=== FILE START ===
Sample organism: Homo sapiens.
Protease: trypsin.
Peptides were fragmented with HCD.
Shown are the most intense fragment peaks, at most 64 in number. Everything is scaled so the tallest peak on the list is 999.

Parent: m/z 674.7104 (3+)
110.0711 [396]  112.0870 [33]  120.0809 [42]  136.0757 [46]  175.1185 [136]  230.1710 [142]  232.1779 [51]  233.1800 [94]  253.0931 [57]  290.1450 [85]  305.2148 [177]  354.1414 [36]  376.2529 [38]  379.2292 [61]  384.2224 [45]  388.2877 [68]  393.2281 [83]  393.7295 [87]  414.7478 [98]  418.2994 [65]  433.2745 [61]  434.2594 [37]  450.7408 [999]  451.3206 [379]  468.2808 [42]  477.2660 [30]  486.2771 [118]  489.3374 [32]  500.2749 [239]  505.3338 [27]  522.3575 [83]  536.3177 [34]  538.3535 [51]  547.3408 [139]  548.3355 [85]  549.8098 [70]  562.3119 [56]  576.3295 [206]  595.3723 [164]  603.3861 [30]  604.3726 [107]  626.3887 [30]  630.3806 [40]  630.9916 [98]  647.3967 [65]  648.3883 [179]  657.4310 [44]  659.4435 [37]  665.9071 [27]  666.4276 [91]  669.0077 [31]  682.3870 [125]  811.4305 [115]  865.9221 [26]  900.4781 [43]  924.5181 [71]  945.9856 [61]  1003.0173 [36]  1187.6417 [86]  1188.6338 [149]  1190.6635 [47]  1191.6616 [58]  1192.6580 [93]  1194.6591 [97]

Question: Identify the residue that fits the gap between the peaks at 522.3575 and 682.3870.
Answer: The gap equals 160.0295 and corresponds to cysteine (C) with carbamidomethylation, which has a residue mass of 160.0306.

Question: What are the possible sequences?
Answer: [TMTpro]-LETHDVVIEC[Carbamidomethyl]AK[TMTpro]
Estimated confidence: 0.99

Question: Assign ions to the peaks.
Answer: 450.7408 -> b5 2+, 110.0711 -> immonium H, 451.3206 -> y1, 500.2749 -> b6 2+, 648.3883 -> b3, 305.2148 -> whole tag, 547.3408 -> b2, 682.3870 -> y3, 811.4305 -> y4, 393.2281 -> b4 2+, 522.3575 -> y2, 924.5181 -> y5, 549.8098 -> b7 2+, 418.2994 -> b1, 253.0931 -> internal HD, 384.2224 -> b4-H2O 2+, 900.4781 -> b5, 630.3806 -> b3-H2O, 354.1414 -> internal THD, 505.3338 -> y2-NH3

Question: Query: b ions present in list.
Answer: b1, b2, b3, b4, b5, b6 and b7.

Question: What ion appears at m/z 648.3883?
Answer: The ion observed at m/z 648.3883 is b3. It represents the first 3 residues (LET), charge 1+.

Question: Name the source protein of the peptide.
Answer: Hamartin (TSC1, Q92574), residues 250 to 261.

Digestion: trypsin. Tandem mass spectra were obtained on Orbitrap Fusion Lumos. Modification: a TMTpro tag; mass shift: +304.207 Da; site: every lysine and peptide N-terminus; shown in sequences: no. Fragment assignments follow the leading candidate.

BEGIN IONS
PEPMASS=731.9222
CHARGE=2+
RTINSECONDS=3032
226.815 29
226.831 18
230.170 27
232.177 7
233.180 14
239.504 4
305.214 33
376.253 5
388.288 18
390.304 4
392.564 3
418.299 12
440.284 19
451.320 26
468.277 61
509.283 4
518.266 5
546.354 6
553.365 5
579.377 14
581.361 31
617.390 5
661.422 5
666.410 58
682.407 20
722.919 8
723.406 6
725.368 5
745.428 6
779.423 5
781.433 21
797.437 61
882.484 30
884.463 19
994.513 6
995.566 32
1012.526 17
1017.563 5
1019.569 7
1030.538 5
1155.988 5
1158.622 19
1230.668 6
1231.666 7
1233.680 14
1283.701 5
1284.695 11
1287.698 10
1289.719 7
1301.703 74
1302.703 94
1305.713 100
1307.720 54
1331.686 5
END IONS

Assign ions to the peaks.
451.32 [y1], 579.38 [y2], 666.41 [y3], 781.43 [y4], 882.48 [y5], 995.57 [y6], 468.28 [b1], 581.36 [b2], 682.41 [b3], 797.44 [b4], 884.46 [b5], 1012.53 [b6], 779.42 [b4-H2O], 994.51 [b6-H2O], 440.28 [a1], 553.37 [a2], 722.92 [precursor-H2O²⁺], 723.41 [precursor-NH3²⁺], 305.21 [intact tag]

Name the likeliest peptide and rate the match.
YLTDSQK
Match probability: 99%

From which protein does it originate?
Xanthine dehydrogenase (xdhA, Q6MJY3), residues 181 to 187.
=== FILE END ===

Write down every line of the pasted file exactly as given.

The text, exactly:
Sample organism: Homo sapiens.
Protease: trypsin.
Peptides were fragmented with HCD.
Shown are the most intense fragment peaks, at most 64 in number. Everything is scaled so the tallest peak on the list is 999.

Parent: m/z 674.7104 (3+)
110.0711 [396]  112.0870 [33]  120.0809 [42]  136.0757 [46]  175.1185 [136]  230.1710 [142]  232.1779 [51]  233.1800 [94]  253.0931 [57]  290.1450 [85]  305.2148 [177]  354.1414 [36]  376.2529 [38]  379.2292 [61]  384.2224 [45]  388.2877 [68]  393.2281 [83]  393.7295 [87]  414.7478 [98]  418.2994 [65]  433.2745 [61]  434.2594 [37]  450.7408 [999]  451.3206 [379]  468.2808 [42]  477.2660 [30]  486.2771 [118]  489.3374 [32]  500.2749 [239]  505.3338 [27]  522.3575 [83]  536.3177 [34]  538.3535 [51]  547.3408 [139]  548.3355 [85]  549.8098 [70]  562.3119 [56]  576.3295 [206]  595.3723 [164]  603.3861 [30]  604.3726 [107]  626.3887 [30]  630.3806 [40]  630.9916 [98]  647.3967 [65]  648.3883 [179]  657.4310 [44]  659.4435 [37]  665.9071 [27]  666.4276 [91]  669.0077 [31]  682.3870 [125]  811.4305 [115]  865.9221 [26]  900.4781 [43]  924.5181 [71]  945.9856 [61]  1003.0173 [36]  1187.6417 [86]  1188.6338 [149]  1190.6635 [47]  1191.6616 [58]  1192.6580 [93]  1194.6591 [97]

Question: Identify the residue that fits the gap between the peaks at 522.3575 and 682.3870.
Answer: The gap equals 160.0295 and corresponds to cysteine (C) with carbamidomethylation, which has a residue mass of 160.0306.

Question: What are the possible sequences?
Answer: [TMTpro]-LETHDVVIEC[Carbamidomethyl]AK[TMTpro]
Estimated confidence: 0.99

Question: Assign ions to the peaks.
Answer: 450.7408 -> b5 2+, 110.0711 -> immonium H, 451.3206 -> y1, 500.2749 -> b6 2+, 648.3883 -> b3, 305.2148 -> whole tag, 547.3408 -> b2, 682.3870 -> y3, 811.4305 -> y4, 393.2281 -> b4 2+, 522.3575 -> y2, 924.5181 -> y5, 549.8098 -> b7 2+, 418.2994 -> b1, 253.0931 -> internal HD, 384.2224 -> b4-H2O 2+, 900.4781 -> b5, 630.3806 -> b3-H2O, 354.1414 -> internal THD, 505.3338 -> y2-NH3

Question: Query: b ions present in list.
Answer: b1, b2, b3, b4, b5, b6 and b7.

Question: What ion appears at m/z 648.3883?
Answer: The ion observed at m/z 648.3883 is b3. It represents the first 3 residues (LET), charge 1+.

Question: Name the source protein of the peptide.
Answer: Hamartin (TSC1, Q92574), residues 250 to 261.

Digestion: trypsin. Tandem mass spectra were obtained on Orbitrap Fusion Lumos. Modification: a TMTpro tag; mass shift: +304.207 Da; site: every lysine and peptide N-terminus; shown in sequences: no. Fragment assignments follow the leading candidate.

BEGIN IONS
PEPMASS=731.9222
CHARGE=2+
RTINSECONDS=3032
226.815 29
226.831 18
230.170 27
232.177 7
233.180 14
239.504 4
305.214 33
376.253 5
388.288 18
390.304 4
392.564 3
418.299 12
440.284 19
451.320 26
468.277 61
509.283 4
518.266 5
546.354 6
553.365 5
579.377 14
581.361 31
617.390 5
661.422 5
666.410 58
682.407 20
722.919 8
723.406 6
725.368 5
745.428 6
779.423 5
781.433 21
797.437 61
882.484 30
884.463 19
994.513 6
995.566 32
1012.526 17
1017.563 5
1019.569 7
1030.538 5
1155.988 5
1158.622 19
1230.668 6
1231.666 7
1233.680 14
1283.701 5
1284.695 11
1287.698 10
1289.719 7
1301.703 74
1302.703 94
1305.713 100
1307.720 54
1331.686 5
END IONS

Assign ions to the peaks.
451.32 [y1], 579.38 [y2], 666.41 [y3], 781.43 [y4], 882.48 [y5], 995.57 [y6], 468.28 [b1], 581.36 [b2], 682.41 [b3], 797.44 [b4], 884.46 [b5], 1012.53 [b6], 779.42 [b4-H2O], 994.51 [b6-H2O], 440.28 [a1], 553.37 [a2], 722.92 [precursor-H2O²⁺], 723.41 [precursor-NH3²⁺], 305.21 [intact tag]

Name the likeliest peptide and rate the match.
YLTDSQK
Match probability: 99%

From which protein does it originate?
Xanthine dehydrogenase (xdhA, Q6MJY3), residues 181 to 187.